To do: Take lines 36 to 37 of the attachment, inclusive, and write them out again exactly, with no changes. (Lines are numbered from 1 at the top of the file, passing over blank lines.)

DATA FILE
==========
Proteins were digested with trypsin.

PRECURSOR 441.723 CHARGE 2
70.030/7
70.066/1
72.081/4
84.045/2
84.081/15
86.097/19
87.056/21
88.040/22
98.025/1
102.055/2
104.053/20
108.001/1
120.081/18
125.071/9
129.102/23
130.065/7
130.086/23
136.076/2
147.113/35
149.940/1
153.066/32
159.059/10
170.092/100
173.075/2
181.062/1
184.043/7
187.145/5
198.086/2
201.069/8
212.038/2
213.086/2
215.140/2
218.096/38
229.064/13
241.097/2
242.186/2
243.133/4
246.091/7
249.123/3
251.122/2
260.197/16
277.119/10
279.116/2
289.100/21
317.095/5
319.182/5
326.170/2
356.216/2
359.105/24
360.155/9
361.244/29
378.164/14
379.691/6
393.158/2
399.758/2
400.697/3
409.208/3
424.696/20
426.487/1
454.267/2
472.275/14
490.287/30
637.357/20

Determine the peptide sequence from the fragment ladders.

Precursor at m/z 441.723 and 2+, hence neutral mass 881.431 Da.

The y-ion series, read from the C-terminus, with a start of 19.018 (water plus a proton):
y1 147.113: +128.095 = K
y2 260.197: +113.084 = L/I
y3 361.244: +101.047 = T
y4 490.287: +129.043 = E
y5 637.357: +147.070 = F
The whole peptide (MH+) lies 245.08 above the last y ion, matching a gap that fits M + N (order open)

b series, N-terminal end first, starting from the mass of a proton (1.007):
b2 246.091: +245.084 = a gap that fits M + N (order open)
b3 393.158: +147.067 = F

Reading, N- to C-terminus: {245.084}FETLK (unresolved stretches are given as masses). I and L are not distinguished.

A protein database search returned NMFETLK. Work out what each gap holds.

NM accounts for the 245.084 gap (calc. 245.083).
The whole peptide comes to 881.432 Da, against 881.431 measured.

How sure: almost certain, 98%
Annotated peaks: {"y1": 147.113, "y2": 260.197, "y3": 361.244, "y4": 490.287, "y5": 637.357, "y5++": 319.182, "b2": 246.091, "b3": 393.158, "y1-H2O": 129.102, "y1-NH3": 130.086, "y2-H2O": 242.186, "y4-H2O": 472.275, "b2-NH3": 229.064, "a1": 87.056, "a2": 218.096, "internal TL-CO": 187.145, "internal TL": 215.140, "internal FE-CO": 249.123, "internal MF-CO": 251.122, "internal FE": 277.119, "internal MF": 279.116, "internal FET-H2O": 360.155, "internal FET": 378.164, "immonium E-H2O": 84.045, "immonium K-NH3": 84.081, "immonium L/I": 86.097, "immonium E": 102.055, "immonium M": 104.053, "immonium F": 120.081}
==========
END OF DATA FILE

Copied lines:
229.064/13
241.097/2